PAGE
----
Dispersed power generation sources in fault conditions

The behaviour of a power system in dynamic fault states is much more complicated for the reason of the presence of dispersed power sources than when only the conventional ones are in existence. This is a direct consequence of such factors as the technical construction of driving units, different types of generators, the method of connection to the distribution network, regulators and control units, the presence of fault ride-through function as well as a wide range of the generating power determined by e.g. the weather conditions. Taking the level of fault current as the division criteria, the following classification of dispersed power sources can be suggested:

• sources generating a constant fault current on a much higher level than the nominal current (mainly sources with synchronous generators),

• sources generating a constant fault current close to the nominal current (units with DFIG generators or units connected by the power converters with the fault ride-through function),

• sources not designed for operation in faulty conditions (sources with asynchronous generators or units with power converters without the fault ride-through function).

Sources with synchronous generators are capable of generating a constant fault current of higher level than the nominal one. This ability is connected with the excitation unit which is employed and with the voltage regulator. Synchronous generators with an electromechanical excitation unit are capable of holding up a three-phase fault current of the level of three times or higher than the nominal current for a few seconds. For the electronic (static) excitation units, in the case of a close three-phase fault, it is dropping to zero after the disappearance of transients. This is due to the little value of voltage on the output of the generator during a close three-phase fault.

For asynchronous generators, the course of a three-phase current on its outputs is only limited by the fault impedance. The fault current drops to zero in about (0,2 4 0,3) s. The maximum impulse current is close to the inrush current during the motor start-up of the generator (Lubosny, 2003). The value of such a current for typical machines is five times higher than the nominal current. This property makes it possible to limit the influence of such sources only on the initial value of the fault current and value of the impulse current. The construction and parameters of the power converters in the power output circuit determine the level of fault current for such dispersed power sources. Depending on the construction, they generate a constant fault current on the level of its nominal current or are immediately cut off from the distribution network after a detection of a fault. If the latter is the case, only a current impulse is generated just after the beginning of a fault. A common characteristic of dispersed sources cooperating with the power system is the fact that they can achieve local stability. Some of the construction features (power converters) and regulatory capabilities (reactive power, frequency regulation) make the dispersed power generation sources units highly capable of maintaining the stability in the local network area during the faulty conditions (Lubosny, 2003).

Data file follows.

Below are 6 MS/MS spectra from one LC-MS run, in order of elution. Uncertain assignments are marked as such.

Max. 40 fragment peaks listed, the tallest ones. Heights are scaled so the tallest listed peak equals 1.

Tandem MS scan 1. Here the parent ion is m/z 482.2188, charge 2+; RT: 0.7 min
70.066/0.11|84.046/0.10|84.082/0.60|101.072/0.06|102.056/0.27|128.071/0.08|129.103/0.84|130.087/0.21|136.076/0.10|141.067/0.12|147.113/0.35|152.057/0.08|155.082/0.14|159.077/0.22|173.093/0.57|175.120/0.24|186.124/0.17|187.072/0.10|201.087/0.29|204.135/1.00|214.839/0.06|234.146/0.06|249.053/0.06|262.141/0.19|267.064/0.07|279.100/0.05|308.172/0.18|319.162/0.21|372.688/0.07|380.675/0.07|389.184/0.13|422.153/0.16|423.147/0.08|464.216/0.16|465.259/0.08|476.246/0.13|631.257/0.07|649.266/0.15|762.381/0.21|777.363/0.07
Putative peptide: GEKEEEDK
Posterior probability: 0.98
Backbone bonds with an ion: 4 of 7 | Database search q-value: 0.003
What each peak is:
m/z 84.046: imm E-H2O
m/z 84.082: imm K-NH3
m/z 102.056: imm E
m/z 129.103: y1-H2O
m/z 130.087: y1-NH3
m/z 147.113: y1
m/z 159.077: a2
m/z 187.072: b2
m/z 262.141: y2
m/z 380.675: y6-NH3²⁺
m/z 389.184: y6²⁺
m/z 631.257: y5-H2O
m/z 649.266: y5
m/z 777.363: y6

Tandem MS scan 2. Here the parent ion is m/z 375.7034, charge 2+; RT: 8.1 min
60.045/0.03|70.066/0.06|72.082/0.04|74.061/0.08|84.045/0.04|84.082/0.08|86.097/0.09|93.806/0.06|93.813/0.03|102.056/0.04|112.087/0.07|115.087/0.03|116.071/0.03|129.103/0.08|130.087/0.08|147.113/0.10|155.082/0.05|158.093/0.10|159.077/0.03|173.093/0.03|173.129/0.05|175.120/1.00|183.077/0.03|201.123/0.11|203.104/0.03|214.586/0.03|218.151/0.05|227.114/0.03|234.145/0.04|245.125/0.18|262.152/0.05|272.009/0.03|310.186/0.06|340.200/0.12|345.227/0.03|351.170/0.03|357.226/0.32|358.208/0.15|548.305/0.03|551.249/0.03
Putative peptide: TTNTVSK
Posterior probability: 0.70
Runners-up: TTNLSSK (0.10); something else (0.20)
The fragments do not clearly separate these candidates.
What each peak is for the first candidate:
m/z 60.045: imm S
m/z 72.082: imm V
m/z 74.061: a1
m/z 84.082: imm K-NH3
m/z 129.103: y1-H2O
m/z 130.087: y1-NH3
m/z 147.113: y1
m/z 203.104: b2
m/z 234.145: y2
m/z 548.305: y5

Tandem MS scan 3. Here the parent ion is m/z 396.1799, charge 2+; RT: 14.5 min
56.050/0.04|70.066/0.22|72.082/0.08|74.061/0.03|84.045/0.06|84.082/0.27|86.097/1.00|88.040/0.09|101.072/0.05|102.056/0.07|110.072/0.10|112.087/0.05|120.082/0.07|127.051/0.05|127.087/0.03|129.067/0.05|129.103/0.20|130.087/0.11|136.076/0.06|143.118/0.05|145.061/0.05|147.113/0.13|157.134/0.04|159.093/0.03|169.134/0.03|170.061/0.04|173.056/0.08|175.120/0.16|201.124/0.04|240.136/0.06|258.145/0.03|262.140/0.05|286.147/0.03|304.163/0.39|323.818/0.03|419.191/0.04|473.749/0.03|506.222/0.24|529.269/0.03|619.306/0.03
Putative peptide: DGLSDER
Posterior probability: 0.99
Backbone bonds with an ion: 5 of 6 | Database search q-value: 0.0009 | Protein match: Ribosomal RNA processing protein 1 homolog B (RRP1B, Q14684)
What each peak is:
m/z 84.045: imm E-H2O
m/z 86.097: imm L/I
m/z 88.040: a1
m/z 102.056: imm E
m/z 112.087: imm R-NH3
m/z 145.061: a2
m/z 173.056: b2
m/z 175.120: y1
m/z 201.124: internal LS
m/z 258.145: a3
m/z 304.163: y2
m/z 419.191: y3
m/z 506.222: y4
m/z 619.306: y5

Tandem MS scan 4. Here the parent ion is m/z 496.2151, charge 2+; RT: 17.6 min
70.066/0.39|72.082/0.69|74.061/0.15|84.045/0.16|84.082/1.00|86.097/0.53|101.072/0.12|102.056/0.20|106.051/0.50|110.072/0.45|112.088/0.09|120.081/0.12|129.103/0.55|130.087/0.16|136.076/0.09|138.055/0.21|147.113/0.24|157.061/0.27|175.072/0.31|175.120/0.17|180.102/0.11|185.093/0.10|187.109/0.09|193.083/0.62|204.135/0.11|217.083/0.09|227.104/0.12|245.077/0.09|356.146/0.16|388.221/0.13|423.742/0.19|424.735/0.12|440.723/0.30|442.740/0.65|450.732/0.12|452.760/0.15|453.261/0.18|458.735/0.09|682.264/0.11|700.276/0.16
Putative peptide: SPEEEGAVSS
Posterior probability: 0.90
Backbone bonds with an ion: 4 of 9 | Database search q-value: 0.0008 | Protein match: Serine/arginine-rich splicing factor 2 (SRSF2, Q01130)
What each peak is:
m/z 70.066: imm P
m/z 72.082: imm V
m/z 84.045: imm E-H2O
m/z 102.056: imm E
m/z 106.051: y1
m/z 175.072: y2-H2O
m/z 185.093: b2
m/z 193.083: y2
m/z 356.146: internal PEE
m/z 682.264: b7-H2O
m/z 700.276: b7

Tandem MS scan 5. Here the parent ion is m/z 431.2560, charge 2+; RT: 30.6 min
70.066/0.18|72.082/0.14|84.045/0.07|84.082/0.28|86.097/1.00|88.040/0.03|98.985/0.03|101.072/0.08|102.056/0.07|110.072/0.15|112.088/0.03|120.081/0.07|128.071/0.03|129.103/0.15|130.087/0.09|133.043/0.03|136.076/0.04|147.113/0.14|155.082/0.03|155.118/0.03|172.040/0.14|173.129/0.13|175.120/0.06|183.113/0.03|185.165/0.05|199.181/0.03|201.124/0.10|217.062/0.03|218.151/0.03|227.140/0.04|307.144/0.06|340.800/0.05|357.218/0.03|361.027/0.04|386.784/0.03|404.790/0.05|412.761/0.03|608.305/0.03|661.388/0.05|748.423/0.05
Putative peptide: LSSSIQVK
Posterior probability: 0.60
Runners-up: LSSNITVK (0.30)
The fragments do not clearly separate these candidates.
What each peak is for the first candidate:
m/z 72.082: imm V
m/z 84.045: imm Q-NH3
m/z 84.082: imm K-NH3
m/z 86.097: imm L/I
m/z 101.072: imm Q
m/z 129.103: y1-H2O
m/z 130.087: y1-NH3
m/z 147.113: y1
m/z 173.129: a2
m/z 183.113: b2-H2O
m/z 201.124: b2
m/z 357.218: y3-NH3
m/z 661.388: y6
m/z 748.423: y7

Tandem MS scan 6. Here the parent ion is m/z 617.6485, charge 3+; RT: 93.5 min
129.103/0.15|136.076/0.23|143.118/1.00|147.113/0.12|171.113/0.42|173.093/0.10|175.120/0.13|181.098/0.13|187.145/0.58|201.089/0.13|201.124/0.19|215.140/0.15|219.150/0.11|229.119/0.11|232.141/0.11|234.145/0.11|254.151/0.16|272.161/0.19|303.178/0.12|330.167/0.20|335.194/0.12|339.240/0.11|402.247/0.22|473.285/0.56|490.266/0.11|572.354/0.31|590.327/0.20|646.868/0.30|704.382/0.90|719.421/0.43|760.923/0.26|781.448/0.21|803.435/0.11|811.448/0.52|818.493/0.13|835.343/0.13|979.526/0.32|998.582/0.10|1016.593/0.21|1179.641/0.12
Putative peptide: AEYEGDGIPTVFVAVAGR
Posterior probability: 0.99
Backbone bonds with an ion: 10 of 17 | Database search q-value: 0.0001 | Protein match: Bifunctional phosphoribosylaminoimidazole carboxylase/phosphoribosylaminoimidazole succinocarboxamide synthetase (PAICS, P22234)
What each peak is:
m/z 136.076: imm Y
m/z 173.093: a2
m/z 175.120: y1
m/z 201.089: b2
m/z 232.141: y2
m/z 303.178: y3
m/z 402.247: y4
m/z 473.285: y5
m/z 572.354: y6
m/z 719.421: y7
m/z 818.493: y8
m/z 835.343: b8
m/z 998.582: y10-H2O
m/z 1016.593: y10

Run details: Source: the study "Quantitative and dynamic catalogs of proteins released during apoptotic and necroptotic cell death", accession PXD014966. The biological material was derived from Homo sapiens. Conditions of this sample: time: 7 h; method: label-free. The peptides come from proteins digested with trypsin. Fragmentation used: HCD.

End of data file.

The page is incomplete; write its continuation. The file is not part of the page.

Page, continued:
Dynamic states analyses must take into consideration the fact that present wind turbines are characterized by much higher resistance to faults (voltage dips) to be found in the power system than the conventional power sources based on the synchronous generators. A very important and useful feature of some wind turbines equipped with power converters, is the fact that they can operate in a higher frequency range (43 4 57 Hz) than in conventional sources (47 4- 53 Hz) (Ungrad et al., 1995).

Dispersed generation may have a positive influence on the stability of the local network structures: dispersed source - distribution network during the faults. Whether or not it can be well exploited, depends on the proper functioning of the power system protection automation dedicated to the distribution network and dispersed power generation sources.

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Renewable Energy 101

Renewable Energy 101

Renewable energy is energy that is generated from sunlight, rain, tides, geothermal heat and wind. These sources are naturally and constantly replenished, which is why they are deemed as renewable. The usage of renewable energy sources is very important when considering the sustainability of the existing energy usage of the world. While there is currently an abundance of non-renewable energy sources, such as nuclear fuels, these energy sources are depleting. In addition to being a non-renewable supply, the non-renewable energy sources release emissions into the air, which has an adverse effect on the environment.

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